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Probiosis (also called carpose or parabiosis ) is an ecological interaction of alien organisms ( interspecific interrelationships ) in which one of the two partners benefits from living together without benefiting or harming the other.

Forms of probiosis

Phoresia: Bolitophagus reticulatus almost covered with mites that use the beetle as a transport host
Limoniinae ( Neolimonia dumetorum ) as Phorent a pseudo scorpion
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Epökie: Dense with sessile animals and crusty coralline red algae (which also cover the surrounding area) overgrown shell of an abalone ( Haliotis ) in a reef off the coast of Tasmania
  • Phoresie (from Gr. Φορείν phorein "to carry"): Temporary transport company. An animal ( Phoret , guest) uses another animal ( Phorent , host) for the purpose of moving without harming it. Some plants, for example, use birds or the fur of other animals (e.g. burdock ) to spread their seeds, ship keepers attach themselves to faster fish (see taxis ). In the case of mites that live phoretically at times, there is the development stage of heteromorphic deutonymphs (also called wandering nymphs or hypopes), a permanent (a few days to months) and wandering stage equipped with organs of attachment and adapted to water and food shortages . As a result of certain environmental stimuli , often a lack of food or water, the metamorphosis into the migratory nymph stage takes place, which is actively looking for a phorent. In some species the migratory nymph can also switch between different phorents. Through stimuli, for example smells, which signal the animals to have renewed availability of water, the wandering nymph finally develops to the mostly no longer phoretic adult stage. Examples of phoresy are also known from the fossil record . In the Baltic amber , for example, inclusions are handed down that document such transport companies, e.g. B. moss scorpions on brackish wasps or snipe flies , turtle mites on beetles , mite larvae on spiders. Hyperphoresia is a special form of phoresia . The Phoret becomes a Phorent itself through an even smaller Phoretically living species.
  • Symphorism or Epökie ("settlement"): Permanent residence of an epiphyte or an epizoe on the surface of another living being without the carrier being damaged. Lichen , moss and ferns settle on the bark of trees , algae settle e.g. B. on the shells of turtles ; Barnacles settle on whales ; In coral reefs, algae and sedentary ( sessile ) animals settle on both non- sedentary ( vagile ) and other sessile animals. There are also many examples in the fossil record for epökie, especially in reef-like habitats.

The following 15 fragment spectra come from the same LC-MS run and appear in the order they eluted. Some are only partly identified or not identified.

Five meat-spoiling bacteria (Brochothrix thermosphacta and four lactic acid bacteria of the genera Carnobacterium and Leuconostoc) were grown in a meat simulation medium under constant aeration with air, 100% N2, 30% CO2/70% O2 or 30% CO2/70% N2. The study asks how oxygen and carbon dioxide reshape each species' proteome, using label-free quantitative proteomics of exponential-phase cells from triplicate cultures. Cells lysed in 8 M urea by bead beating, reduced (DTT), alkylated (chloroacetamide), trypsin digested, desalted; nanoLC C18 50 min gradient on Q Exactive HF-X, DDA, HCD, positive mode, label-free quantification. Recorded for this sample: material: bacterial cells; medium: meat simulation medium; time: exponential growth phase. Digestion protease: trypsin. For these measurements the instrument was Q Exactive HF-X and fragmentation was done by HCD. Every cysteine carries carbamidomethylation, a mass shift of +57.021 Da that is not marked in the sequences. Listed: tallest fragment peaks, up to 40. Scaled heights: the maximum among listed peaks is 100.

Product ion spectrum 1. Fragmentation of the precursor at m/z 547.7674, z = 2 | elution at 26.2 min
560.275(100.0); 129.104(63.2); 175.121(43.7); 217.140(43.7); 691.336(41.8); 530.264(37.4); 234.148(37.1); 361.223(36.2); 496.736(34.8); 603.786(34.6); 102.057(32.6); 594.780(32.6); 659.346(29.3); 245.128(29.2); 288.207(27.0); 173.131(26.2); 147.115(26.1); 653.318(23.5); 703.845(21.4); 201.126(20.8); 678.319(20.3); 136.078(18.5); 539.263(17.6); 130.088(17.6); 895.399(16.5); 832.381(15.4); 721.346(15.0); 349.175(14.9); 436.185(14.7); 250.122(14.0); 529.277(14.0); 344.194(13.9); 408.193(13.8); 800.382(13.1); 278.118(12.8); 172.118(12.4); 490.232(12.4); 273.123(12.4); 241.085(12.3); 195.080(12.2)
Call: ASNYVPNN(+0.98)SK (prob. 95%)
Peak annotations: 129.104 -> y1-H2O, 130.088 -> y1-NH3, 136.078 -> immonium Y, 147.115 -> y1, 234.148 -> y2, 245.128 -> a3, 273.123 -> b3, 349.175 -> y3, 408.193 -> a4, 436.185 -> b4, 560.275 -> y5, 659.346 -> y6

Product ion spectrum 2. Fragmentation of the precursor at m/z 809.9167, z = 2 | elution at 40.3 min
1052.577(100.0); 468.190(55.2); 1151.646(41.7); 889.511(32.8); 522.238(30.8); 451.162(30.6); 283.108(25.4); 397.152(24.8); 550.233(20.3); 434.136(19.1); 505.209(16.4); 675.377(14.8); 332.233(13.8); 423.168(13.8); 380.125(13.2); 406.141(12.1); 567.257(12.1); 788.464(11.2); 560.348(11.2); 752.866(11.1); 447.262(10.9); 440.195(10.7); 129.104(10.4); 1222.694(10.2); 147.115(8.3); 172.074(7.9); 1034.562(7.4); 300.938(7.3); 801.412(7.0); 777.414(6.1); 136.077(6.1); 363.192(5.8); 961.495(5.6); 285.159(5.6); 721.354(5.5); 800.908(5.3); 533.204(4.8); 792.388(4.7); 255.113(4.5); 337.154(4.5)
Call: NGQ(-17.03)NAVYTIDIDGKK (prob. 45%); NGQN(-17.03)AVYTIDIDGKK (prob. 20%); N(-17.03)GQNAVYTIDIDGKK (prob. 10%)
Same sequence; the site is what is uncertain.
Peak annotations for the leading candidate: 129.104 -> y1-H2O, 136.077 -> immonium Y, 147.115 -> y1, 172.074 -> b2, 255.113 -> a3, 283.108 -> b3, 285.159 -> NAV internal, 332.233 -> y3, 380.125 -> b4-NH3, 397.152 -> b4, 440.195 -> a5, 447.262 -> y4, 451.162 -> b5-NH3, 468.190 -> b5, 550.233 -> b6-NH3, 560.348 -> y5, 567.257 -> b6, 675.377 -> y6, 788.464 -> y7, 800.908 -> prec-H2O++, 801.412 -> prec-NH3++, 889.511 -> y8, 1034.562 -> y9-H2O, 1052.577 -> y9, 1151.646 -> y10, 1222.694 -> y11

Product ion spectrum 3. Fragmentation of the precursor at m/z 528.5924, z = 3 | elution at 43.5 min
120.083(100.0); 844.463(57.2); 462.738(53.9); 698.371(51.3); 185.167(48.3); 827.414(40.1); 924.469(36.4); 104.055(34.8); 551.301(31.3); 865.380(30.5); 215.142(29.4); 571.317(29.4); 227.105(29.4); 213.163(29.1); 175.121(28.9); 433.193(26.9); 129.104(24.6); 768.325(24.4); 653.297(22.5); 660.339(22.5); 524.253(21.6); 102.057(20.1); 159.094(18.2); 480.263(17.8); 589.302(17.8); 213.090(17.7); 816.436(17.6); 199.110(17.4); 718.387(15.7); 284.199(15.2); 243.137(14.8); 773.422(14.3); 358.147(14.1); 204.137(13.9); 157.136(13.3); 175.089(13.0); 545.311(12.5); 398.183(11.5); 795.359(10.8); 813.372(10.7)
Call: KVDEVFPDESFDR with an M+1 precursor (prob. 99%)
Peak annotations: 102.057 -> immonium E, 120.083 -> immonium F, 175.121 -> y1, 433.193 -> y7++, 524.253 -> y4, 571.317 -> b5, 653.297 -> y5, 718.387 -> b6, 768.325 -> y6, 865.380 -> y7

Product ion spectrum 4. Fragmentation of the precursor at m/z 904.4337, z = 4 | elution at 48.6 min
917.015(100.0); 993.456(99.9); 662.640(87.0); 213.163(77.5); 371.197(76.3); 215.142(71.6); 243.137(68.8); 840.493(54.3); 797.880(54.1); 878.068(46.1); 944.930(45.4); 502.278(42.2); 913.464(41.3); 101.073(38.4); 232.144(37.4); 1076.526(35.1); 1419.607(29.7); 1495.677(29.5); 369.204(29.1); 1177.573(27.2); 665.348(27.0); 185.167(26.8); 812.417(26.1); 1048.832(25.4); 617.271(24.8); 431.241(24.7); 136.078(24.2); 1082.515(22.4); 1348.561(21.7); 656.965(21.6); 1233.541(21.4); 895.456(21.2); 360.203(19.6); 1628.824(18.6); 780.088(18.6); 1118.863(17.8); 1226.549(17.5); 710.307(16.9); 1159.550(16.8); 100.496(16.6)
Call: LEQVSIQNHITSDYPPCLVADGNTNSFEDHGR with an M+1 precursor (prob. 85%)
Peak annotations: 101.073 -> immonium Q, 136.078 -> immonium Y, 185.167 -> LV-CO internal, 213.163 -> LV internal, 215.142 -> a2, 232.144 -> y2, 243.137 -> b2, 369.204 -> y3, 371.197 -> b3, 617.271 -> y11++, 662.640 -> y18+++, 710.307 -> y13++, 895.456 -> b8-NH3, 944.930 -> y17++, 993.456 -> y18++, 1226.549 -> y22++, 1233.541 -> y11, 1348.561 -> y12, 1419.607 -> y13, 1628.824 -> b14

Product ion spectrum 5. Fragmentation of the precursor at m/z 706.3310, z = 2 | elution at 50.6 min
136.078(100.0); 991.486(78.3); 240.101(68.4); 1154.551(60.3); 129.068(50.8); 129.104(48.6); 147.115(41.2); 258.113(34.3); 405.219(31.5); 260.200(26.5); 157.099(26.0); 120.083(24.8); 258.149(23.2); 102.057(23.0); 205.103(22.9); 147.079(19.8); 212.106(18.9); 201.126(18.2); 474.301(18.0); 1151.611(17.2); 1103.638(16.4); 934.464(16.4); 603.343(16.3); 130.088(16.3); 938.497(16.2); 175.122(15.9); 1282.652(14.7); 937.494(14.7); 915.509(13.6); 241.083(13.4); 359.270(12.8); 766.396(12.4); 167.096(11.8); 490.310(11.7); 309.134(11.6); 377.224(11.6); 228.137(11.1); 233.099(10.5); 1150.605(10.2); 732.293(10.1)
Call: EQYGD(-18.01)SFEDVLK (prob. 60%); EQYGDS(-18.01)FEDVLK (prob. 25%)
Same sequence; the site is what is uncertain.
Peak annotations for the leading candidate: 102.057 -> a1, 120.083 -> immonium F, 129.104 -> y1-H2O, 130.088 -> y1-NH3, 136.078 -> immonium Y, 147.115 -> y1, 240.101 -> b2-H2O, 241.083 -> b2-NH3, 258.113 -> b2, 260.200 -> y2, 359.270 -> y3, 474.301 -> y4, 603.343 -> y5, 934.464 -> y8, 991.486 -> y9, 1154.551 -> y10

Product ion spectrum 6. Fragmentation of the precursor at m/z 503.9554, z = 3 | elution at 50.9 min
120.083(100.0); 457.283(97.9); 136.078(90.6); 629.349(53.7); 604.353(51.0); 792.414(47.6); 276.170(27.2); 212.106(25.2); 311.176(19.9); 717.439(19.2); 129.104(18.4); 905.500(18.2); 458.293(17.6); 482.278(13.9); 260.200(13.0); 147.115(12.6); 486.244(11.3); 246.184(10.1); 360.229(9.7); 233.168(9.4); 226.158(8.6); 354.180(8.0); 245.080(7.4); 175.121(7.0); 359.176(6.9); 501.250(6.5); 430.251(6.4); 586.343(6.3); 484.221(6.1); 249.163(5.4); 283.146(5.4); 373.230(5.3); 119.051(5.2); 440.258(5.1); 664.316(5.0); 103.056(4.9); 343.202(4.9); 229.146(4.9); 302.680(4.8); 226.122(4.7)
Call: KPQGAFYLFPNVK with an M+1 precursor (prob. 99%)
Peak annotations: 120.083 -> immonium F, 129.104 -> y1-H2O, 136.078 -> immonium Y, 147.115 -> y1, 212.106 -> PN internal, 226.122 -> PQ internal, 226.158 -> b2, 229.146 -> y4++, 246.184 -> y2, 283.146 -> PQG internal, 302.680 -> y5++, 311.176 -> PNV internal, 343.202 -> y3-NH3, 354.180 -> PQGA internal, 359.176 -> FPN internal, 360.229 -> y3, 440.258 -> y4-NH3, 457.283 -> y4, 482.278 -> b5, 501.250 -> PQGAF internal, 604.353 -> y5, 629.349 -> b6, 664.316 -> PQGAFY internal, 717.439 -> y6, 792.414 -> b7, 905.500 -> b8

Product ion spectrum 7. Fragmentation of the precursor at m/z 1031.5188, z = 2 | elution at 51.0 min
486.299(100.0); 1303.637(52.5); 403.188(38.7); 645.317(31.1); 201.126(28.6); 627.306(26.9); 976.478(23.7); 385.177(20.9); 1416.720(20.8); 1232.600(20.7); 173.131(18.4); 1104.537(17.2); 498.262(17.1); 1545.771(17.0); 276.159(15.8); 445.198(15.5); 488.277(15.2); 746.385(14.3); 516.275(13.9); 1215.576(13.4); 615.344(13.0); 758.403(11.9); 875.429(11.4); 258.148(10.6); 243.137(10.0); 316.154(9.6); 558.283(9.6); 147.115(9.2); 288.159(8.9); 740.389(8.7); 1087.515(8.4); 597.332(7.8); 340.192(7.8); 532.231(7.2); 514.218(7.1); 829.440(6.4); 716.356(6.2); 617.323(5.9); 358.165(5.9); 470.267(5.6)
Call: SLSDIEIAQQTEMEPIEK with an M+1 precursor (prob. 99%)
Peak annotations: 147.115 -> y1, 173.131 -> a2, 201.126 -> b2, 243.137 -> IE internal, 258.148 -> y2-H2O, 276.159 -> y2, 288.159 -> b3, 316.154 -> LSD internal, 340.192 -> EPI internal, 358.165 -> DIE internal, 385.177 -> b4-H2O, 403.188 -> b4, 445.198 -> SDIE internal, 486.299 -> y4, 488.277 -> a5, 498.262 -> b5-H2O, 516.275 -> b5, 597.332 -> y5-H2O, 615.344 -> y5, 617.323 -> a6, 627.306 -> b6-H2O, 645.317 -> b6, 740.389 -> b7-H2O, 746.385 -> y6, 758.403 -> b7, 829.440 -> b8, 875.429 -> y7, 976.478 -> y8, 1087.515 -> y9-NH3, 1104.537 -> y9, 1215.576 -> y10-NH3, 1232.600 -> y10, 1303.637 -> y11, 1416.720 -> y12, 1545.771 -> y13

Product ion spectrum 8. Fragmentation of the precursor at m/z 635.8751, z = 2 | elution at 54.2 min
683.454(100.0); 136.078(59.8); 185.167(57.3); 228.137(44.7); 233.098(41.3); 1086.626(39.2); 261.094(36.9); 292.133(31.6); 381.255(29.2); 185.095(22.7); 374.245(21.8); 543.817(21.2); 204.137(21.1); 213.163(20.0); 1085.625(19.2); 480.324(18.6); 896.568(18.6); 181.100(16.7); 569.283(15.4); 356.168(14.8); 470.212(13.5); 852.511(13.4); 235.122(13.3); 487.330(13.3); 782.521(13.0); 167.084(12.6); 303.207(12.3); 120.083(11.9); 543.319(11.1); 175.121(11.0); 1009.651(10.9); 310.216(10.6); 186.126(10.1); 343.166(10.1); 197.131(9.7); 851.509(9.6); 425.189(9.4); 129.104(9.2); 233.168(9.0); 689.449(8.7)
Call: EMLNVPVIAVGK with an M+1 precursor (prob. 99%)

• Synökie ("living community"): Use of the dwelling place of another living being, if for example smaller animals find protection through it. The host tolerates renting by guests as long as the guests do not significantly influence their food reserves. For example, ants tolerate springtail species , larvae of the Hoverfly genus Microdon or those of the leaf beetle genus Clytra , long- feeler horrors of the genus Myrmecophilus , antfish ( Atelura spec. ) And the raven beetles of the genus Dinarda . They are called ant guests .
  • Parökie ("settlement"): Living in the neighborhood, where one of the two partners receives protection or food. Birds often follow larger animals, which while grazing scare away insects that serve as food for the birds. Larvae of the rose beetle often live in the periphery of an ant colony .
  • Entökie ("renting in"): living in the body of another living being as a protective renting without parasitizing. For example, some fish and shrimps inhabit the tentacle crown of large sea ​​anemones .
  • Metabiosis is a strongly one-sided relationship of dependency of one kind on the activity of another. So are stock doves and green woodpeckers because of their soft beaks such on the Den by other species. B. instructed the great spotted woodpecker. In contrast to the synecia of bats, stock pigeons and green woodpeckers only colonize suitable tree hollows (entry hole and dimensions inside), while bats also use standing dead wood as summer quarters.


  • Ekkehard Wiesner, Regine Ribbeck (Hrsg.): Lexicon of veterinary medicine. 4th edition. Enke, Stuttgart 2000, ISBN 3-7773-1459-5 .
  • Matthias Schaefer: Dictionary of Ecology. 4th edition. Spectrum, Akademischer Verlag, Heidelberg et al. 2003, ISBN 3-8274-0167-4 .
  • Wolfgang Weitschat: Hunters, the hunted, parasites and stowaways - snapshots from the amber forest. In: Denisia, Vol. 26, also catalogs of the Upper Austrian State Museums, New Series, Vol. 86, 2009, pp. 243–256 ( PDF 1.83 MB)

Individual evidence

  1. ^ Ernst Ebermann: Tragwirt communities (Phoresie) in arachnids (Arachnida). In: Denisia, Vol. 12, also catalogs of the Upper Austrian State Museums, New Series, Vol. 14, 2004, pp. 93–110 ( PDF 2.33 MB).